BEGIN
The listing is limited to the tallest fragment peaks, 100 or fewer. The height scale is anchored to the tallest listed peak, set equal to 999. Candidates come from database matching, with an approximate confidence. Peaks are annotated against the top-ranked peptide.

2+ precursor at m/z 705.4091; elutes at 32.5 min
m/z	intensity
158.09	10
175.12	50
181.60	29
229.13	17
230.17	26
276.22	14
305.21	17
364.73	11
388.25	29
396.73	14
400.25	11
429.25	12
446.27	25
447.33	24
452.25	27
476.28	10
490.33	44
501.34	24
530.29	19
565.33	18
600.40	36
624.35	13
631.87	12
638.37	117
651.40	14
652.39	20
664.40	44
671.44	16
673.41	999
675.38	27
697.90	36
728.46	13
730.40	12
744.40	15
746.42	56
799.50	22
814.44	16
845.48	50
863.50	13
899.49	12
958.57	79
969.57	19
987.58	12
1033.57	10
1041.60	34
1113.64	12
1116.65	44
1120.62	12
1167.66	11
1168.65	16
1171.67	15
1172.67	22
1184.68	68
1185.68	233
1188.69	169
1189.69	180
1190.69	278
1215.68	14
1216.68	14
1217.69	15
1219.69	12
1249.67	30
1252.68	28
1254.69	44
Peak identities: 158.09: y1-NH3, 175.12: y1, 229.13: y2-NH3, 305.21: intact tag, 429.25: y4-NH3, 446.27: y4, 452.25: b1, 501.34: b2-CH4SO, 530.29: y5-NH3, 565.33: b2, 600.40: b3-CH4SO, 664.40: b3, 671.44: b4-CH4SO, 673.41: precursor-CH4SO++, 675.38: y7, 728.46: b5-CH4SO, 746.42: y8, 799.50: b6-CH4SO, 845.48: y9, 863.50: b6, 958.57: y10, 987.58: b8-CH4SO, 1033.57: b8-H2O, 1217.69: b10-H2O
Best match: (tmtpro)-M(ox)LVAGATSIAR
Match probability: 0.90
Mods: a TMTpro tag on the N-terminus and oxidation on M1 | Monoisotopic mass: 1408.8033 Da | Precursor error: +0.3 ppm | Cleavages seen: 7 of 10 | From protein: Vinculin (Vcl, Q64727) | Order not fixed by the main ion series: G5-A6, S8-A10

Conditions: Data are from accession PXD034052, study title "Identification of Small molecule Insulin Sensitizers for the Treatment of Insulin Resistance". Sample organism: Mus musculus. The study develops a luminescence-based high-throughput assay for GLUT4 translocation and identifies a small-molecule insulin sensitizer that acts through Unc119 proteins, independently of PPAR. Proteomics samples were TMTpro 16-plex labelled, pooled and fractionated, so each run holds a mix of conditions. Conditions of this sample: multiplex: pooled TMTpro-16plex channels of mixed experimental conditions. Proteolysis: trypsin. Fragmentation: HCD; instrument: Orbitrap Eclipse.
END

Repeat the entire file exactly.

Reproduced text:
The listing is limited to the tallest fragment peaks, 100 or fewer. The height scale is anchored to the tallest listed peak, set equal to 999. Candidates come from database matching, with an approximate confidence. Peaks are annotated against the top-ranked peptide.

2+ precursor at m/z 705.4091; elutes at 32.5 min
m/z	intensity
158.09	10
175.12	50
181.60	29
229.13	17
230.17	26
276.22	14
305.21	17
364.73	11
388.25	29
396.73	14
400.25	11
429.25	12
446.27	25
447.33	24
452.25	27
476.28	10
490.33	44
501.34	24
530.29	19
565.33	18
600.40	36
624.35	13
631.87	12
638.37	117
651.40	14
652.39	20
664.40	44
671.44	16
673.41	999
675.38	27
697.90	36
728.46	13
730.40	12
744.40	15
746.42	56
799.50	22
814.44	16
845.48	50
863.50	13
899.49	12
958.57	79
969.57	19
987.58	12
1033.57	10
1041.60	34
1113.64	12
1116.65	44
1120.62	12
1167.66	11
1168.65	16
1171.67	15
1172.67	22
1184.68	68
1185.68	233
1188.69	169
1189.69	180
1190.69	278
1215.68	14
1216.68	14
1217.69	15
1219.69	12
1249.67	30
1252.68	28
1254.69	44
Peak identities: 158.09: y1-NH3, 175.12: y1, 229.13: y2-NH3, 305.21: intact tag, 429.25: y4-NH3, 446.27: y4, 452.25: b1, 501.34: b2-CH4SO, 530.29: y5-NH3, 565.33: b2, 600.40: b3-CH4SO, 664.40: b3, 671.44: b4-CH4SO, 673.41: precursor-CH4SO++, 675.38: y7, 728.46: b5-CH4SO, 746.42: y8, 799.50: b6-CH4SO, 845.48: y9, 863.50: b6, 958.57: y10, 987.58: b8-CH4SO, 1033.57: b8-H2O, 1217.69: b10-H2O
Best match: (tmtpro)-M(ox)LVAGATSIAR
Match probability: 0.90
Mods: a TMTpro tag on the N-terminus and oxidation on M1 | Monoisotopic mass: 1408.8033 Da | Precursor error: +0.3 ppm | Cleavages seen: 7 of 10 | From protein: Vinculin (Vcl, Q64727) | Order not fixed by the main ion series: G5-A6, S8-A10

Conditions: Data are from accession PXD034052, study title "Identification of Small molecule Insulin Sensitizers for the Treatment of Insulin Resistance". Sample organism: Mus musculus. The study develops a luminescence-based high-throughput assay for GLUT4 translocation and identifies a small-molecule insulin sensitizer that acts through Unc119 proteins, independently of PPAR. Proteomics samples were TMTpro 16-plex labelled, pooled and fractionated, so each run holds a mix of conditions. Conditions of this sample: multiplex: pooled TMTpro-16plex channels of mixed experimental conditions. Proteolysis: trypsin. Fragmentation: HCD; instrument: Orbitrap Eclipse.